Validation of the Radiographic Global Impression of Change (RGI-C) score to assess healing of rickets in pediatric X-linked hypophosphatemia (XLH)

Ruth Lim, Randheer Shailam, Rebecca Hulett, Alison Skrinar, Annabel Nixon, Angela Williams, Mark Nixon, Tom D. Thacher

Research output: Contribution to journalArticlepeer-review

8 Scopus citations

Abstract

Background: Rickets is a primary manifestation of pediatric X-linked hypophosphatemia (XLH) – a rare progressive hereditary phosphate-wasting disease. Severity is quantified from radiographs using the Rickets Severity Scale (RSS). The Radiographic Global Impression of Change (RGI-C) is a complementary assessment in which a change score is assigned based on differences in the appearance of rickets on pairs of radiographs compared side by side. Objective: The current study evaluated the reliability, validity, and sensitivity to change of the RGI-C specifically in pediatric XLH. Methods: The reliability, validity, and sensitivity to change of the RGI-C were evaluated using data from two studies in pediatric XLH (113 children aged 1–12 years) in which burosumab treatment significantly improved rickets severity. Intra-rater and inter-rater reliability were assessed by three pediatric radiologists. Results: Intra-rater reliability for RGI-C global score was >90% for agreement within 1 point, with weighted kappa values >0.5, indicating moderate to almost perfect agreement. Inter-rater reliability was also >90% (0.47–0.52 for all reader pairs; moderate agreement). The RGI-C global score showed significant relationships with changes from baseline to week 64 in serum phosphorus (r = −0.397), alkaline phosphatase (−0.611), total RSS (−0.672), standing height (0.268), and patient-reported global functioning (0.306) and comfort/pain functioning (0.409). Based on standardized response means, RGI-C global scores were sensitive to change in RSS, differentiating between those considered improved and greatly improved. Results for validity and sensitivity to change were similar for the RGI-C wrist, knee, and standing long leg scores. Conclusion: The RGI-C is a reliable, valid, and sensitive measure in pediatric XLH, and complementary to the RSS.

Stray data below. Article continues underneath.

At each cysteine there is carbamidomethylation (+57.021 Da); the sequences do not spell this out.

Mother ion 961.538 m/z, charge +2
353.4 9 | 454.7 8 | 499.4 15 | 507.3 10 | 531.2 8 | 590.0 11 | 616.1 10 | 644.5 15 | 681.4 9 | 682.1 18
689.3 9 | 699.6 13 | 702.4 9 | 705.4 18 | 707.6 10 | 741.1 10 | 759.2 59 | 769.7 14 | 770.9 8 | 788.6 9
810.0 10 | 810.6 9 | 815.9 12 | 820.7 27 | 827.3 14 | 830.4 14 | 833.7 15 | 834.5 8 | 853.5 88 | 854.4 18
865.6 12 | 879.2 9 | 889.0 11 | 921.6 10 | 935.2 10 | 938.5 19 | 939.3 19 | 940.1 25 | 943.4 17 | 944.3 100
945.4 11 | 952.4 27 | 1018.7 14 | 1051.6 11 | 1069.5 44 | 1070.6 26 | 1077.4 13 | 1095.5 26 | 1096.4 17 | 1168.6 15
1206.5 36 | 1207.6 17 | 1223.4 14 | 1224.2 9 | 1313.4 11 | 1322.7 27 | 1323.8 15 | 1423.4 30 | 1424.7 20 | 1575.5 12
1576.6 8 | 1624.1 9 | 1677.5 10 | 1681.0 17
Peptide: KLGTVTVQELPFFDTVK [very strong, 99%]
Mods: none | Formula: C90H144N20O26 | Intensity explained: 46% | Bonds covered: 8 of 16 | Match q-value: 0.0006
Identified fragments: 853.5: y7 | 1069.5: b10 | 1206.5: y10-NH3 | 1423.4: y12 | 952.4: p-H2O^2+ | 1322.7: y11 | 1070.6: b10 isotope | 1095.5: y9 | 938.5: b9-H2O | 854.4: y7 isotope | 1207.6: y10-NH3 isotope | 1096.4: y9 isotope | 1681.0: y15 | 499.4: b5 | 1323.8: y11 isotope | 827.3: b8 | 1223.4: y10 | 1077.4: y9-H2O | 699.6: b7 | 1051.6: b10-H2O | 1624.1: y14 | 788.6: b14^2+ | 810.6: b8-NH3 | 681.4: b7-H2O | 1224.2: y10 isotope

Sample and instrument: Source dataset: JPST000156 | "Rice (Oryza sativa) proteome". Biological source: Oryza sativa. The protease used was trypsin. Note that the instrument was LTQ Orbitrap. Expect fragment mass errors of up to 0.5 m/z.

Original languageEnglish
Article number115964
JournalBone
Volume148
DOIs
StatePublished - Jul 2021

Keywords

  • Clinical outcome assessment (COA)
  • Metabolic bone disease
  • Pediatric radiology
  • Reliability
  • Sensitivity to change
  • Treatment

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